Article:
China Relaxes One-Child Policy For Only Child Parents, May Abolish Rule Altogether
Chinese parents might soon be doubling up on the diapers: The nation's government, famous for its one-child family planning policy, is planning to relax its infamous rule — a bit. In families where at least one parent is an only child, the couple will be allowed to have a second child without paying a fine — a major change from the country's original policy, which stipulated that both parents had to be only children to have more than one kid. The decision was authorized during the Communist Party's Central Committee four-day session, which ended Tuesday.
Serious speculation about an impending policy tweak has been in the news since March 2011: Deputy Director of the Committee of Population, Resources, and Environment Wang Yuqing said in a state report that year that a broad two-child policy wouldn't lead to the much-feared boom that would drain social and economic resources in China.
The current policy, in place since 1979, penalizes urban Chinese families for having more than one child by fining them or excluding them from benefits. Exceptions include twins, foreigners living in China, or families who are ethnic minorities — which leaves about 36 percent of the population subject to the policy. Since its implementation in 1979, the policy has been responsible for reducing the birth rate by 400 million.
It's widely known that the enforcement of the penalties varies drastically, and families have gotten clever about circumventing it. In Beijing, where the one-child policy is most strictly enforced, some say the only 'punishment' is having to pay the money to get registration papers for the second child. Other families go to Hong Kong to give birth (where the policy doesn't apply), or even send their second children elsewhere. Oh, and by the way, more than half of the population is allowed a second child if the first baby is a girl. Because, you know, we don't count.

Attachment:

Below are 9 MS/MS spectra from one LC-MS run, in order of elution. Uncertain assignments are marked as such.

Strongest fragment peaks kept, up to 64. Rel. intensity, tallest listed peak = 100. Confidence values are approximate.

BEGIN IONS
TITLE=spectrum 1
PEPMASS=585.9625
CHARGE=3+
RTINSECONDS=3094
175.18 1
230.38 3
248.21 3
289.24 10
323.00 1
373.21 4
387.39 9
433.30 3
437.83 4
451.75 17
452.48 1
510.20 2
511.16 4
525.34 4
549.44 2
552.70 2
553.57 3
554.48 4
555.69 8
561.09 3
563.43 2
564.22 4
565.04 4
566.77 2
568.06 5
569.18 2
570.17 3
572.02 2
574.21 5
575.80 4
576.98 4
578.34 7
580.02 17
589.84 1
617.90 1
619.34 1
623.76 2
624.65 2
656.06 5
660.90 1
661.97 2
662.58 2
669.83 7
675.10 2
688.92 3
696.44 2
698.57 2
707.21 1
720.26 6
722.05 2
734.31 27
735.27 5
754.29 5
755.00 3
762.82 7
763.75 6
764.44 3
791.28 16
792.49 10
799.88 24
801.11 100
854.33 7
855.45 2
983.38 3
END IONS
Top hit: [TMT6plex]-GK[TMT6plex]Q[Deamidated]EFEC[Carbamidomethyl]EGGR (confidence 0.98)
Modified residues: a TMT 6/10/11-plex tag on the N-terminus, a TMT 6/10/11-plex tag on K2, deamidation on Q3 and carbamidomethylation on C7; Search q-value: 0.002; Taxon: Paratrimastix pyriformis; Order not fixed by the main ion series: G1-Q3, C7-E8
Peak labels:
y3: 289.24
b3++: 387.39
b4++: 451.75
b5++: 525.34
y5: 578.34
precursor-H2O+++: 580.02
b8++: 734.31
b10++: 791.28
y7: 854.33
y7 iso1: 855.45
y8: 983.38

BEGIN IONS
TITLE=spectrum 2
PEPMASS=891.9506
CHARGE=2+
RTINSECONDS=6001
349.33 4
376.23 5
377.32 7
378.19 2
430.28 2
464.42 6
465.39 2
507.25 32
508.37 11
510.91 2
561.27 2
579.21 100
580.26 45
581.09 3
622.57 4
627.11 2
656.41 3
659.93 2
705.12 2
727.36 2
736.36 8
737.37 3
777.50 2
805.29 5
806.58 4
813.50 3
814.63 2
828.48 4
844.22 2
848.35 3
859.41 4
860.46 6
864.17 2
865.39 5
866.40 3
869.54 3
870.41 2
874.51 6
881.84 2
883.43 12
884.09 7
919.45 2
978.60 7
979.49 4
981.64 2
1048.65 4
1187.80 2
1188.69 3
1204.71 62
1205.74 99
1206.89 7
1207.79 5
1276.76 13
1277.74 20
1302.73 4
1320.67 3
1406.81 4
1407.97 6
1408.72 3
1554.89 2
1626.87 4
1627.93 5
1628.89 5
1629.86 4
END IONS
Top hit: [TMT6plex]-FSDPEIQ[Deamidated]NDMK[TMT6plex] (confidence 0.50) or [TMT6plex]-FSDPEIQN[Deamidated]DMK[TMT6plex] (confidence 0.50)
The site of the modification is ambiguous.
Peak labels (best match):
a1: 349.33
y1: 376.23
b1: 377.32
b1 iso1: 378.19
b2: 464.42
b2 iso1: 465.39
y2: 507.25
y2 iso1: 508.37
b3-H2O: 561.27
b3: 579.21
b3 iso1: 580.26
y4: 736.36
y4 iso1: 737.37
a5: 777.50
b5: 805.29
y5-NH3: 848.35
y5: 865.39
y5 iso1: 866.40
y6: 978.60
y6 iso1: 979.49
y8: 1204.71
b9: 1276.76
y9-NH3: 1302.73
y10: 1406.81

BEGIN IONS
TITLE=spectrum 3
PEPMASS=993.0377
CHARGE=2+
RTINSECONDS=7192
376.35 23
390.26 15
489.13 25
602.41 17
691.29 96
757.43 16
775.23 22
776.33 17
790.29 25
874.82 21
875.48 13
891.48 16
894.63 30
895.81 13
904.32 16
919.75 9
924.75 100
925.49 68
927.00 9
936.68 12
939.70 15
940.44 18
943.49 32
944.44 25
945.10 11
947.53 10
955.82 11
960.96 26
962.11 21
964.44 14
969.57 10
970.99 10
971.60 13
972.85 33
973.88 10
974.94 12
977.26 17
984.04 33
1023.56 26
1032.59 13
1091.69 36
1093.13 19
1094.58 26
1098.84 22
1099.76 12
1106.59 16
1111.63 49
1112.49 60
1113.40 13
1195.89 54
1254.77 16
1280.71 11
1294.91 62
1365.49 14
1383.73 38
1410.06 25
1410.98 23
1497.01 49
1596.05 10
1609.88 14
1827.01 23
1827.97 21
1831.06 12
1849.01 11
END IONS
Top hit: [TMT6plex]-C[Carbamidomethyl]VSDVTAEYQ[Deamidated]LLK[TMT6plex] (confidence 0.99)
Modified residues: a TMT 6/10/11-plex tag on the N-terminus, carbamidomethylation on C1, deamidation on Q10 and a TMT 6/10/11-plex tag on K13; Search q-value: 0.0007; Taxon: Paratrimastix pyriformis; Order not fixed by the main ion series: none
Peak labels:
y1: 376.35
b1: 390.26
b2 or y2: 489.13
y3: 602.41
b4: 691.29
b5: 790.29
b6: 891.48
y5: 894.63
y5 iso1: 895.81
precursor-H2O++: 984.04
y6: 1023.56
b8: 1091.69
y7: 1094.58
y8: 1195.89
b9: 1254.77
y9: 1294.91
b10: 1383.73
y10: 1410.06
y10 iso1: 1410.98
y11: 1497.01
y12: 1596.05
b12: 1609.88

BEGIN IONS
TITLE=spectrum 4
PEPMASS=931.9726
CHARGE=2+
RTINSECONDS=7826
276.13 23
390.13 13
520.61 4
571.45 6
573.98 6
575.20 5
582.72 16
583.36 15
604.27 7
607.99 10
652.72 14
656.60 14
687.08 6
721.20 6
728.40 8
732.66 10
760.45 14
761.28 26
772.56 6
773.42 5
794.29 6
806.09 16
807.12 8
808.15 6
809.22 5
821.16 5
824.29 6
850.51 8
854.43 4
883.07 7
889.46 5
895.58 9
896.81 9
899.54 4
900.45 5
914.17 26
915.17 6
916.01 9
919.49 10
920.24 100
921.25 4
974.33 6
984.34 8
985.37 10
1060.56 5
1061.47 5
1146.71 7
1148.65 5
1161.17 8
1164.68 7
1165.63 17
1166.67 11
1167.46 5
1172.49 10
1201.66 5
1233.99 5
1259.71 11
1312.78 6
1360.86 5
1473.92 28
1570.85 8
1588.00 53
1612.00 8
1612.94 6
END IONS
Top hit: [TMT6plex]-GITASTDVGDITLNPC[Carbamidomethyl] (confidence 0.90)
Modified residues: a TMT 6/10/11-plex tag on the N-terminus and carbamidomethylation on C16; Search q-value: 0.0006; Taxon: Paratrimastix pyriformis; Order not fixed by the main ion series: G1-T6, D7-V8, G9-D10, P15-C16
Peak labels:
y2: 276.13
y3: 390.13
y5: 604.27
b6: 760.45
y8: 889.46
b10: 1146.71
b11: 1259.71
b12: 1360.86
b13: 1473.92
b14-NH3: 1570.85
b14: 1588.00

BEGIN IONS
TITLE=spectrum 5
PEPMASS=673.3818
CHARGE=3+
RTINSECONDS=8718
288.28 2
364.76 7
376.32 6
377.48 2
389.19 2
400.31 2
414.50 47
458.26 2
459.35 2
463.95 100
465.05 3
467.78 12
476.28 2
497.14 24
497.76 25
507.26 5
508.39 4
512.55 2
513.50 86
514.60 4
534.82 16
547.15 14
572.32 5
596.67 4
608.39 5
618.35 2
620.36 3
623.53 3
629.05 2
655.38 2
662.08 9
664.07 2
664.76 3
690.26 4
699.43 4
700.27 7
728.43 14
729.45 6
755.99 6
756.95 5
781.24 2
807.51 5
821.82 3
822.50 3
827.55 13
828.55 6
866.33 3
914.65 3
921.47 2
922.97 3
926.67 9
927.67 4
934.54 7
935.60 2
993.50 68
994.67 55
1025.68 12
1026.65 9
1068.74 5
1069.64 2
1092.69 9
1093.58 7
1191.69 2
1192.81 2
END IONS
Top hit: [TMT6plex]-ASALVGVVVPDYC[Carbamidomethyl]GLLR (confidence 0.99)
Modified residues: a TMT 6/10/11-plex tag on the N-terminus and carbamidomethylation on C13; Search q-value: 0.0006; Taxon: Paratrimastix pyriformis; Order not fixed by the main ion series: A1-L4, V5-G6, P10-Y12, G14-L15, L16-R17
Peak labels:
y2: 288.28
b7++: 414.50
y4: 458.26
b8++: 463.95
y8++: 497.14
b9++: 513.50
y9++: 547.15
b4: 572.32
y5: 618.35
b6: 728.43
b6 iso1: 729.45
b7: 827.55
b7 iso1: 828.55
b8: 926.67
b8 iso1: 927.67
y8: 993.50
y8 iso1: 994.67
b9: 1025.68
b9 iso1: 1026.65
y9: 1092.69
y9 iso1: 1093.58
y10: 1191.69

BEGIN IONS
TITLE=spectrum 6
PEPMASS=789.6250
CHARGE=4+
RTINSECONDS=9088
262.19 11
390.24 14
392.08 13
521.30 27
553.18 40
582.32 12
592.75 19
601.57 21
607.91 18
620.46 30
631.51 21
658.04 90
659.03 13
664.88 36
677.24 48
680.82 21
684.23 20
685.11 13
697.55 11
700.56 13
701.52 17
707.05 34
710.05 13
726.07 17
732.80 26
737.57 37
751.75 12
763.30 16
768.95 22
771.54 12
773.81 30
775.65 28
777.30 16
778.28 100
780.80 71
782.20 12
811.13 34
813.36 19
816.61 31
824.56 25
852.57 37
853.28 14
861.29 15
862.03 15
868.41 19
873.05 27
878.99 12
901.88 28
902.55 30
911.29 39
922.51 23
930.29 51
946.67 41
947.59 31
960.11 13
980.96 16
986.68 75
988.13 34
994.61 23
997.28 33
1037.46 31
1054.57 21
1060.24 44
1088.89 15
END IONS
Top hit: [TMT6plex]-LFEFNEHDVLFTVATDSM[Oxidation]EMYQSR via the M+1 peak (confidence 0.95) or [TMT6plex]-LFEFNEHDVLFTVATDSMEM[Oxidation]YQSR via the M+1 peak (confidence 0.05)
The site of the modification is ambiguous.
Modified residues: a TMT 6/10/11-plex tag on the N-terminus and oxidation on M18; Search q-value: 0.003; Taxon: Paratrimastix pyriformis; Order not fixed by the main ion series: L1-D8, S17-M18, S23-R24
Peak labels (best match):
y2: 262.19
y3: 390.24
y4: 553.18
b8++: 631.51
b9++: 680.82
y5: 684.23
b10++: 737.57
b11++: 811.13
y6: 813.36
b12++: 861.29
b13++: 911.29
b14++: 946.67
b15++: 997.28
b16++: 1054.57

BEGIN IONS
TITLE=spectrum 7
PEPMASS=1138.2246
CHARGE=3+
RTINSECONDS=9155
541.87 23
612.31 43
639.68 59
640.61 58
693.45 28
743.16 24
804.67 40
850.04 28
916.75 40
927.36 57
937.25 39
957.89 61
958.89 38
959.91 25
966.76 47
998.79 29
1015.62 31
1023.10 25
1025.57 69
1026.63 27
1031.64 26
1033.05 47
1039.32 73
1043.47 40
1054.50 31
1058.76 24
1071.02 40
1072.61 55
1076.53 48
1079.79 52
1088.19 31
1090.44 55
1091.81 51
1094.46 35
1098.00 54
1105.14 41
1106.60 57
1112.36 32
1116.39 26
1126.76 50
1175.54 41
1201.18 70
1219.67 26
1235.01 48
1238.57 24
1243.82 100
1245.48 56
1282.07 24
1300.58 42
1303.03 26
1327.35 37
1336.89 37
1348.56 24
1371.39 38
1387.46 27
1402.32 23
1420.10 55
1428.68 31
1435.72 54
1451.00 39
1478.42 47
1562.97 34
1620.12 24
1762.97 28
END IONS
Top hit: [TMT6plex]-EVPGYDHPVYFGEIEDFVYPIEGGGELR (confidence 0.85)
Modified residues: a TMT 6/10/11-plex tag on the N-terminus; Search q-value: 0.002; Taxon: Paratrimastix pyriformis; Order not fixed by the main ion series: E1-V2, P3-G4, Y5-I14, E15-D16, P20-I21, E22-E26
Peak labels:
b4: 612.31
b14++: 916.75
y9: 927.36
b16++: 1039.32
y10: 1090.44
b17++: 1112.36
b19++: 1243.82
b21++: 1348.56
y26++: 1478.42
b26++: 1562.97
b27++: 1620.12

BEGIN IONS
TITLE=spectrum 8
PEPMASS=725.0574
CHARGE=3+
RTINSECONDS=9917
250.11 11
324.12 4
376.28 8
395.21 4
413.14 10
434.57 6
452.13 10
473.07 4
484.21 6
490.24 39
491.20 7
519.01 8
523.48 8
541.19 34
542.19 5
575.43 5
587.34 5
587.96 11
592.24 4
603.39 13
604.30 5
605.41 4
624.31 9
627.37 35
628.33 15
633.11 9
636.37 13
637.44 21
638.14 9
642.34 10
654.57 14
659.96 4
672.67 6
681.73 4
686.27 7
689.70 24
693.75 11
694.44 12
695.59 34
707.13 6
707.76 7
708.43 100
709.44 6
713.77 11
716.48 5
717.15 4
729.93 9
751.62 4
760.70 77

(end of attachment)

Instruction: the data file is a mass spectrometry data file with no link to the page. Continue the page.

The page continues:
Now that most of the original policy's target generation isn't of reproductive age anymore and birth rates have dropped, the new government under Xi Jinping and Li Keqiang has reportedly been considering a change in the policy. According to a spokesperson for China's National Health and Family Planning Commission, Mao Qun'an, the agency had come up with a "vision to improve the current family planning policy" and only needed the go-ahead from the central government. Talks may be drawing on research about China's population growth:
Demographers argue that in 10 years, China’s population will reach a peak of 1.4 billion and then start to decrease. By which time, birth control will be unnecessary. And they urge the government to allow every family to have a second child as soon as possible.
Birth control, to clarify, means government family planning policies (otherwise all that work is going to go out the window pretty fast).
With global population estimates hovering at around eight billion by 2023, Chinese citizens will make up 17.5 percent of the world's population. But shortly thereafter, the Chinese population is also projected to drop. UN and U.S. Census Bureau statistics vary, but both predict a decline in population between 2030 and 2040 as the current, smaller youth population grows older.
The small population of young people proves that the policy has, to some degree, worked — the birth rate last year was just 12.1 children per 1,000 people. But it's also proof that the plan is going to backfire on China, right around the time the population begins to shrink again.
"A rapidly aging population without an adequate social-security net and shrinking ranks of young workers present a demographic time-bomb for the nation," according to a MarketWatch analysis.
Other financial analysts, ever-curious about the world's most populous nation, agree. "China’s one-child policy might [have contributed] to high growth in the past, but Chinese population is rapidly aging, [economic] growth is slowing and inflation is rising, due partially to this outdated policy," said Bank of America analysts.